Last week, Figmenters posed questions to Lisi Harrison, author of the bestselling Clique series (the final installment of which you can read on Figment, here). Lisi very kindly took time to answer them! Here’s what she said.
How do you organize your work? Do you do a chapter by chapter outline or do you just go with it and hope for the best? (That’s what I do…haha:) (Charlotte Rose)
Charlotte, your brain and mine are wayyy different. I could never pull that off. I spend about two weeks figuring out my story on index cards, napkins, and notebooks. Once I have it down I write an INSANE outline. Chapter by chapter, it details every event, outfit, and moment of the book. This part of the process is where most of my work is done. It’s always easier to change up a plot when it’s in bullet form rather than book form. My outlines are at least forty pages (told you they were insane). I see them as the blueprints for a house. Writing is the decorating.
Do you ever find yourself rushing through a story? Do you ever have trouble coming up with the “little details”? (Heather Fails)
My monster outlines keep me from rushing and getting lazy with details. This is key because details bring the story to life. They are like fabulous accessories — they leave a lasting impression. Remember Angelina Jolie’s green earrings at the Oscars a few years ago? Thought you might.
What is your favorite way of showing characterization? For example, do you prefer to show characterization through dialogue, actions, descriptions, etc.? (Annie)
All of the above. Think of your friends. They are all different and special and annoying and fabulous not because of one trait, but because of a combination of different ones. Personal style, nervous habits, facial expressions, catch phrases, mannerisms, skills, hobbies, pet peeves…I could go on. The more of these you give to a character the more real they become.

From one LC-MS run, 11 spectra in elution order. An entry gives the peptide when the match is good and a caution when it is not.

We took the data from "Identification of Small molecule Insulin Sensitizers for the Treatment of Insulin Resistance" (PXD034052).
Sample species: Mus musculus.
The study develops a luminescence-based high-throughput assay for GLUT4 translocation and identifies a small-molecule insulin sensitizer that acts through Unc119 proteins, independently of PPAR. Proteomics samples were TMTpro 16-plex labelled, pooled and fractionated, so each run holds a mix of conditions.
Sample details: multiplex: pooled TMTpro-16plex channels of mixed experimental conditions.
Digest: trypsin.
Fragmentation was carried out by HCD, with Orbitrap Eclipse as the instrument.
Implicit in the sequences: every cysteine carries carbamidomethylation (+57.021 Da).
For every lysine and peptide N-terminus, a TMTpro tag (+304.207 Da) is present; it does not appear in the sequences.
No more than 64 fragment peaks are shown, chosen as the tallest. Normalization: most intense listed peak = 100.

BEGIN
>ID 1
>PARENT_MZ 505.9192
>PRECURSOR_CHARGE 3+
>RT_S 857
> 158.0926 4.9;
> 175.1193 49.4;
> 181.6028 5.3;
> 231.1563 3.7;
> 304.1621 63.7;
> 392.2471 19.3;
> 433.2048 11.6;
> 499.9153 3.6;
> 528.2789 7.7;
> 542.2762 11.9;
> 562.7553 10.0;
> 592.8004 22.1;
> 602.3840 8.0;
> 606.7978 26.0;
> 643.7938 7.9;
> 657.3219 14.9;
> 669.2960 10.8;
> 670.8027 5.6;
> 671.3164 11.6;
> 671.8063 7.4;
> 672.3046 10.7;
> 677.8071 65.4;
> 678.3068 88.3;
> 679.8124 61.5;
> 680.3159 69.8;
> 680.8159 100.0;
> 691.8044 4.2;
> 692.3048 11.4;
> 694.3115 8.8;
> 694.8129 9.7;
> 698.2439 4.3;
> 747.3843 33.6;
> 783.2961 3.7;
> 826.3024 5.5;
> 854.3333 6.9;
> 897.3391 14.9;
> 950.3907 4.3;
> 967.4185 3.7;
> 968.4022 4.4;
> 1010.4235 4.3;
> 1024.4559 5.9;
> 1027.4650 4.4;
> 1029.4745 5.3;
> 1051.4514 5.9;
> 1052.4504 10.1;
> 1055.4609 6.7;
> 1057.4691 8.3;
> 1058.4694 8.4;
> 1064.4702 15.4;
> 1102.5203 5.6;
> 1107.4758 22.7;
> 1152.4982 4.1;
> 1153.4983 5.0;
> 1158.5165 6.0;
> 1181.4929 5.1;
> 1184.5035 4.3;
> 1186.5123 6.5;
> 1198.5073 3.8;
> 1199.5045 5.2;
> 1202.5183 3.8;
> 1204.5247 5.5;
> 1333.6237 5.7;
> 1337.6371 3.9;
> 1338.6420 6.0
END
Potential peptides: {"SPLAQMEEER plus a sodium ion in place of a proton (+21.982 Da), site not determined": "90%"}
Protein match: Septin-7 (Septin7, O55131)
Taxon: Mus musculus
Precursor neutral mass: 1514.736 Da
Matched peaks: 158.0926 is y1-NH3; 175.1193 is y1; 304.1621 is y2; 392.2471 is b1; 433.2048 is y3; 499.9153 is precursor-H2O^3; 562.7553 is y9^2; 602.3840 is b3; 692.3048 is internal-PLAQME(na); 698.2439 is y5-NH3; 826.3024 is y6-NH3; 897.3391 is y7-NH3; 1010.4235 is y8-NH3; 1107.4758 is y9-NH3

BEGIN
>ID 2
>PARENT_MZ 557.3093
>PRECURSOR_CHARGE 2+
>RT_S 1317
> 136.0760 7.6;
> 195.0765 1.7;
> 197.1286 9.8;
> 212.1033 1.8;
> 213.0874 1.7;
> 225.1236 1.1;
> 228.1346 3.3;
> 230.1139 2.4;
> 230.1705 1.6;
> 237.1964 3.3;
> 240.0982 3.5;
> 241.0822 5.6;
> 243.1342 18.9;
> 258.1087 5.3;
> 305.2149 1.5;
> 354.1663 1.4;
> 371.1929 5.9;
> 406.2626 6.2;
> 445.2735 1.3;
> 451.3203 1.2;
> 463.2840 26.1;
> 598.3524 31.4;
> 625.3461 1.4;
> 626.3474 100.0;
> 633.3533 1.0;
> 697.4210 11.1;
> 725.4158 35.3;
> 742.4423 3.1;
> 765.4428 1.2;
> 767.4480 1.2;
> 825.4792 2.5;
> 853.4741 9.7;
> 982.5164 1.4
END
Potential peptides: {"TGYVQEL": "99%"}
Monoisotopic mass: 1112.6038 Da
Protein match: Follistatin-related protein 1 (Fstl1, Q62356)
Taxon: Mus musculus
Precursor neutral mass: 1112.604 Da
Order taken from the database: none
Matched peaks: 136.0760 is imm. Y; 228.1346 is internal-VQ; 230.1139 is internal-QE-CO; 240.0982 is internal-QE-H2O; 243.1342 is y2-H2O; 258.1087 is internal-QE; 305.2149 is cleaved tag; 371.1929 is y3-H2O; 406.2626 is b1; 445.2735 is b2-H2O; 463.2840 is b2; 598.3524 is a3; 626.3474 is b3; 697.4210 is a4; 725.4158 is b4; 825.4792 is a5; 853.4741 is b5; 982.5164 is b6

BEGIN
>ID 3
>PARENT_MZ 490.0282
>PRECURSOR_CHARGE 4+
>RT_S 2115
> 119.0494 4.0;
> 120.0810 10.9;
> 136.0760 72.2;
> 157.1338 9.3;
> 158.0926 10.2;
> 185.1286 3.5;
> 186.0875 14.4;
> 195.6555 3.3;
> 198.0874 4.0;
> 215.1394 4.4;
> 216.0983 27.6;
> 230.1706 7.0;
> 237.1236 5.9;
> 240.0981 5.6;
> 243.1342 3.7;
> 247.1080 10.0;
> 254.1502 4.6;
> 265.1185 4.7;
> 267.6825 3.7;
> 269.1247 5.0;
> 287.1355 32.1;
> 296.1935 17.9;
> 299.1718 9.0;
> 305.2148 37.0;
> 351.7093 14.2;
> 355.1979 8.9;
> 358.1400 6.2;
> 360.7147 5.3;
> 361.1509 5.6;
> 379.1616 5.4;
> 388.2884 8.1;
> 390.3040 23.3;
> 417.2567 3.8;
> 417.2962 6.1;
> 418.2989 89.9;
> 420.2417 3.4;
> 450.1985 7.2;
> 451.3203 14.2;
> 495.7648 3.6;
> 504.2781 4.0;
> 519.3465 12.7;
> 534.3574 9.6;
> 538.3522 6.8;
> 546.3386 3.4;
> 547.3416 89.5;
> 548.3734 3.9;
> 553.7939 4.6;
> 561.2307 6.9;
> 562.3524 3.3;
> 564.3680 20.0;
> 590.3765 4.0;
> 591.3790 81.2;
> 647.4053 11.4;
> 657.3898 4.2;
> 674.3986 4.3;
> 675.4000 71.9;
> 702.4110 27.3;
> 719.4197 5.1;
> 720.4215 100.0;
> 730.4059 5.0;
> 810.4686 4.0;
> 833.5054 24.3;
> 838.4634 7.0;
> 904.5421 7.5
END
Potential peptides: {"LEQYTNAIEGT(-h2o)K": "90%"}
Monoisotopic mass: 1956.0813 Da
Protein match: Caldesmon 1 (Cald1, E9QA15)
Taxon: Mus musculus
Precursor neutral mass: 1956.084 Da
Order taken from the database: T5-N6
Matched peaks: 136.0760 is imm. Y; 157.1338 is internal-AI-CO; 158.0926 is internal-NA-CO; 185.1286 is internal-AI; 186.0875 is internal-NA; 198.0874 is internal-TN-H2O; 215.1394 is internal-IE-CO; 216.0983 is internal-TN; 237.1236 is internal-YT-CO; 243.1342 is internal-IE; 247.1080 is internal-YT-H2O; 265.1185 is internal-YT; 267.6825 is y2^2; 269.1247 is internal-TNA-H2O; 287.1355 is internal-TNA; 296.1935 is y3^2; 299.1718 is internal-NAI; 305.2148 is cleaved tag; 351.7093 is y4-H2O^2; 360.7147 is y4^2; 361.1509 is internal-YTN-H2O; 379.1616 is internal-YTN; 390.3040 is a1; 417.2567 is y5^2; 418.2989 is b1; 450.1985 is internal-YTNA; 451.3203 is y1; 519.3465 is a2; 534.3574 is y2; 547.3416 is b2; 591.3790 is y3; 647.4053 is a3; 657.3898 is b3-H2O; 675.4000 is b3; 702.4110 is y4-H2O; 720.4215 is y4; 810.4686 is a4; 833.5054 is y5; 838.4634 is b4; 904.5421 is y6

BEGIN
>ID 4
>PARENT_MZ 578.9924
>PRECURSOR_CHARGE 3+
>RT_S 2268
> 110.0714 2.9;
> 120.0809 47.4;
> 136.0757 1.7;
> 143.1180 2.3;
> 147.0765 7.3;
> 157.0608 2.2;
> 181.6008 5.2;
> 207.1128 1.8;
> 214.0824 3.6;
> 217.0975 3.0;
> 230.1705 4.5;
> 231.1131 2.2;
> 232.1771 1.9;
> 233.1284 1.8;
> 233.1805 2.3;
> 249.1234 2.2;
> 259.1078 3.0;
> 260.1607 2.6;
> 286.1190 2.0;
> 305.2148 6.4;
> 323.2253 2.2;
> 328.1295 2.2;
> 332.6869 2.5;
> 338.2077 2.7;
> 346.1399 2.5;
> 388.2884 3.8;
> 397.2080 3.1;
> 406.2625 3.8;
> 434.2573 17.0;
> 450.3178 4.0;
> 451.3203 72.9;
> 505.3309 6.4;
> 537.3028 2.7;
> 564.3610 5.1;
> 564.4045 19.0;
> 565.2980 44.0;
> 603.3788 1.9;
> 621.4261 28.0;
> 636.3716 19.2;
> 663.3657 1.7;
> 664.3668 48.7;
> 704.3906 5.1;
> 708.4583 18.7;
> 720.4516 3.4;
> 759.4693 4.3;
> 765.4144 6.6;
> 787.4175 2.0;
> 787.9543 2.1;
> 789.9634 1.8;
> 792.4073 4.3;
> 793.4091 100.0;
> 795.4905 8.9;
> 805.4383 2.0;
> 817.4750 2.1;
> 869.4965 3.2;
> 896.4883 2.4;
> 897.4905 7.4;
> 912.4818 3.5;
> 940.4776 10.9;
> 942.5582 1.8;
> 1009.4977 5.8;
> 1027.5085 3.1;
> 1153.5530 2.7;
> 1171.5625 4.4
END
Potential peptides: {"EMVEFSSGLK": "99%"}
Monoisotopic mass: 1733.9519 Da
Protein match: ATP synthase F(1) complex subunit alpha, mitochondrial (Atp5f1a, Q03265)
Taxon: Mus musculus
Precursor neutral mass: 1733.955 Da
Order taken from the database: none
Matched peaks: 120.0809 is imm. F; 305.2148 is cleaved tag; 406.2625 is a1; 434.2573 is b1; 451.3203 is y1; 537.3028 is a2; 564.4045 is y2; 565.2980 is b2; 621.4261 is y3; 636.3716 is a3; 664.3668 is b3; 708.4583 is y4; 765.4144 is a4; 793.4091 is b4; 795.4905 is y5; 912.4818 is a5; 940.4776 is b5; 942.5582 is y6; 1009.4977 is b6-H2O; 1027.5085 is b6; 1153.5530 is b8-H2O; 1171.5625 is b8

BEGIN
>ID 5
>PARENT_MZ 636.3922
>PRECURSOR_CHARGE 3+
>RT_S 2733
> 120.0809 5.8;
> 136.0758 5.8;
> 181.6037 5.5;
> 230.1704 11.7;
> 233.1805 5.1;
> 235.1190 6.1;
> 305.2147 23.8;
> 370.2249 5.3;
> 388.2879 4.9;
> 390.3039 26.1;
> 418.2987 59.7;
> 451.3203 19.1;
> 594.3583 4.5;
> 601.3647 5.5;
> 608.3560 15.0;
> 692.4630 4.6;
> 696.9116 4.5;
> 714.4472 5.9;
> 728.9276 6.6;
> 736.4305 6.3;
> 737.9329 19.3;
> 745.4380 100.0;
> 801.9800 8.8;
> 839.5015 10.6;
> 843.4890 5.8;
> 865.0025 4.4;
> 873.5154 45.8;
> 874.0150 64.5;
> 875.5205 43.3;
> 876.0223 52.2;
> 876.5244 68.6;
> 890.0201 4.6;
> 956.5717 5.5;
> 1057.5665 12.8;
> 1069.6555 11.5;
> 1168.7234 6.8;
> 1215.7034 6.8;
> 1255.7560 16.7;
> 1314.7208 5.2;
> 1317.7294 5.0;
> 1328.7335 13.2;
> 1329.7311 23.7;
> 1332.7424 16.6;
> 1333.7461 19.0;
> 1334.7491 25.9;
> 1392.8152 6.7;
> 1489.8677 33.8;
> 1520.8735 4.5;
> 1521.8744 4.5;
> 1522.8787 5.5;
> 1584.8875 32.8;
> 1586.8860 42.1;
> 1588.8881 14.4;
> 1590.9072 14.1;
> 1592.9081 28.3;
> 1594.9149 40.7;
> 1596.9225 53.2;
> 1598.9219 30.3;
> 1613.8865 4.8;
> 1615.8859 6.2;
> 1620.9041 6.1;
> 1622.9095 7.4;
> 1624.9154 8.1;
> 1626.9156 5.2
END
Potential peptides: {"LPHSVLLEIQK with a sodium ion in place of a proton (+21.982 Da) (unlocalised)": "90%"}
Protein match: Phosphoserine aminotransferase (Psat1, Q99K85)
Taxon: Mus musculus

What motivates you to write about school cliques? It seems that cliques are bad in most schools, but you make them interesting and human. How do you do it? (Massie is awesome, by the way.) (Celeste Selene)
I know how painful being bullied can be and I wanted to show (using Massie and friends) that the so-called “perfect girls” are just as messed up as the rest of us. Sometimes even more.
What was your major in college? (Ashley)
Creative Writing and Doritos. 🙂
How fast paced should a story be? Should it be faster in action scenes and then slow down during the normal parts, or should it be the same pace throughout the story? (Savannah Ettinger)
It’s hard to give a blanket answer to that because each story has its own pace. In general though I try to always keep things moving and entertaining. But I always slow things down a bit to check in emotionally. It’s important to let the reader know how the action is affecting the characters and how they are processing it.
How do you do humor in books? Every time I attempt humor it sounds lame and childish. (Rose Granger)
Maybe humor is not your thing. If not don’t force it. I see the world and process my emotions with humor, so it comes naturally to me. Others are more serious and that’s great too. Each writer has his/her own voice. The worst thing you could do is try to take on someone else’s voice. Want to find yours? Start by writing your observations and feelings down in a journal. Don’t try to make it good, just write. This will help you “hear” your true voice. Listen to it and let it guide you.
When is the best time to introduce a secondary character, if not the beginning? (Savannah Ettinger)
If this character is going to affect the story in any way, make them known pretty (early). If not, it will seem like they came out of nowhere and the reader won’t have a chance to feel the full weight of their impact or their relationship to the main character and the plot.
How do you avoid procrastination? 😛 (Bethany)
The truth? I have signed contracts with deadlines in them. If I don’t hand in my books on time I’ll be in big trouble. And still I procrastinate. The best way to avoid it is to set daily goals for yourself. Don’t stop until you reach them.
Was Massie created for readers to worship her, or did you want readers to hate her? (Magggie H)
You never want readers to hate your main character. It’s like asking you to be best friends with someone you can’t stand. I want you to like her so you’ll care about her and keep reading. But that doesn’t mean she can’t have flaws. As long as you understand why she has them and you are sympathetic to her, you will root for her, even if you don’t always agree with her decisions.
How many times do you revise one of your books before you decide it’s done? (Janus Roi)
It’s never done. It can always be better. For me, it’s done when my editor calls and tells me to email it ASAP. 🙂
Thank you all for these ah-mazing questions.